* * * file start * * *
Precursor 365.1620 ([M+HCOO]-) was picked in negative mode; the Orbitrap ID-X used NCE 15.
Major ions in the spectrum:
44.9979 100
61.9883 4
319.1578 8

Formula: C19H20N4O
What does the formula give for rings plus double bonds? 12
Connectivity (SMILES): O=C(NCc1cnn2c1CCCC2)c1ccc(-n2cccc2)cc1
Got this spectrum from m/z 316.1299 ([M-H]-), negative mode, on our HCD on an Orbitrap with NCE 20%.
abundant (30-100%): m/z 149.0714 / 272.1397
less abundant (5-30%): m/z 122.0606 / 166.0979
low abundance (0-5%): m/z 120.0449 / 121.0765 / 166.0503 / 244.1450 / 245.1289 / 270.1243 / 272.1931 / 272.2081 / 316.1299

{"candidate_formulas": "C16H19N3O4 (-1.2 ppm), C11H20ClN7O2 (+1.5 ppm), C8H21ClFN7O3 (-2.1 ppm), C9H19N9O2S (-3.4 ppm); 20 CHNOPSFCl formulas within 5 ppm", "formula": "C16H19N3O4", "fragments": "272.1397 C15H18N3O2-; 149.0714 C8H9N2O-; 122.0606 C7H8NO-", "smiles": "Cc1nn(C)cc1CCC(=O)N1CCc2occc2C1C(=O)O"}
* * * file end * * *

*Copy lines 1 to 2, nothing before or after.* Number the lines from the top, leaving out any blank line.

Precursor 365.1620 ([M+HCOO]-) was picked in negative mode; the Orbitrap ID-X used NCE 15.
Major ions in the spectrum: